PLEASANTON -- A long lost siren song of the city's past called out Friday for the first time in nearly three decades.

The 1923 volunteer firefighter siren had been misplaced, hiding in plain sight, left unused and neglected on a pole on a private downtown lot, but Pleasanton has restored the relic for a new life.

Faded and choked with wasps until a month ago, the rediscovered siren will soon be on display in a fire station or other public building and trucked out for occasional short trips to sound off at public events.

The 82-year-old son of the siren maker was on hand Friday to reactivate the siren in a short noon ceremony to re-christen and test the refurbished relic.

Harry W. Heath, center, the son of Harry C. Heath, the original maker of the old civil defense siren, with his nephew Marvin Schmidt, right, look over the
Harry W. Heath, center, the son of Harry C. Heath, the original maker of the old civil defense siren, with his nephew Marvin Schmidt, right, look over the newly restored siren at the city of Pleasanton's corporation yard on Dec. 6, 2013. Chris Rizzoli, city support services supervisor, who headed the restoration, invited Heath and his family to hear the siren after it was restored. (Laura A. Oda/Staff)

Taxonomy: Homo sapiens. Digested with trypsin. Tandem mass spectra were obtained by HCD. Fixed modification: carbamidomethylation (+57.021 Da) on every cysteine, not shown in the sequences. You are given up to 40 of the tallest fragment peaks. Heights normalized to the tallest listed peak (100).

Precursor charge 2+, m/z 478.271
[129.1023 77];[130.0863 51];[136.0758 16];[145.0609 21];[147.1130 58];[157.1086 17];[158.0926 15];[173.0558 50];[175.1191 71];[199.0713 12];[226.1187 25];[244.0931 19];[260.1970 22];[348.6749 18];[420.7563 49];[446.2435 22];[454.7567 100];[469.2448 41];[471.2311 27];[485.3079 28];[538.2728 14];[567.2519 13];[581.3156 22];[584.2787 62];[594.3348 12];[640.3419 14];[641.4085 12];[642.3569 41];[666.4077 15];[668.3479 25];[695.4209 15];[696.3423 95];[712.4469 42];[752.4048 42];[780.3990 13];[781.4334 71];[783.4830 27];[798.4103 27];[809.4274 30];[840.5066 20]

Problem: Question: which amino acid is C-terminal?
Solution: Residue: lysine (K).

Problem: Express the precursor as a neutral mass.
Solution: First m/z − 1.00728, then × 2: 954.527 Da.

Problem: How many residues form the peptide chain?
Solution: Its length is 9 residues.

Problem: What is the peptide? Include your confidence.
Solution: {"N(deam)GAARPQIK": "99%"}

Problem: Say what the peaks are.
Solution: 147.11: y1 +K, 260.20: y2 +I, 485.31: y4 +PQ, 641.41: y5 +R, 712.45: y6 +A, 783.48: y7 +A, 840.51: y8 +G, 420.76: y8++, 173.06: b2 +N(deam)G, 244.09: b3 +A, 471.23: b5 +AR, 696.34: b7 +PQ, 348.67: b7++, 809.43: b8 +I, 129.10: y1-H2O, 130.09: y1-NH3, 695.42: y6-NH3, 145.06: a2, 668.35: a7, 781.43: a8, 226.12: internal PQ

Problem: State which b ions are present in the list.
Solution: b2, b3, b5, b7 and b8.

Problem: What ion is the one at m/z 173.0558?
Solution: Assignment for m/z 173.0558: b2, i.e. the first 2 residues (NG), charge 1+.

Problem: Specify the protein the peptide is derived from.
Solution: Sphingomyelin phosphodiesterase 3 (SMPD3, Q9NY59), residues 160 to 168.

"It's exciting to be here as Pleasanton re-connects with this part of its past," said Harry W. Heath, a Tiburon resident. "There were many small towns across America that used sirens like this."

A similar Heath siren used at San Francisco's Ferry Building for decades is on display at the San Francisco Maritime Museum.

"There aren't many still around," Heath said. "I was very surprised when I got a call that Pleasanton had one."

In 1923, Pleasanton replaced its fire bells with the louder, shriller and stronger Heath siren to call in the grain growers, dairy farmers, auto mechanics and other volunteers to fight fires.


The siren also blared for air raid drills during World War II and duck-and-cover civil defense drills during the Cold War, said Chris Rizzoli, support services supervisor with Pleasanton's public works department.

Pleasanton's switch to full-time firefighters in the 1970s made the siren obsolete, and it was moved in the 1980s to a less prominent location on land owned by an assistant fire chief, Rizzoli said.

Then it was forgotten until a business owner complained he was worried the 300-pound monster might topple down on someone's head.

"We took it down, but didn't really know what we had at first," Rizzoli said.

It took some sleuthing by Rizzoli and the city clerk to unearth the device's history.

Maintenance crews cleaned out the wasps, repainted the siren, and did other work to get it in shape.

On Friday, city workers looked on as Heath flipped the switch and the siren screeched its best for a few seconds.

"We're big on history in Pleasanton," Rizzoli said Friday, "and this is a relic we want to preserve."

The city had considered sounding the siren to begin a holiday parade Saturday afternoon, but decided against it because of limited time to alert neighbors.

Rizzoli said a search of city records also found another surprise -- that in 1918 the city received a six-pound howitzer from a Benicia arsenal -- apparently to fire off blanks in ceremonies.

"I wonder where that six-pound howitzer is ...," he said.

Contact Denis Cuff at 925-943-8267. Follow him at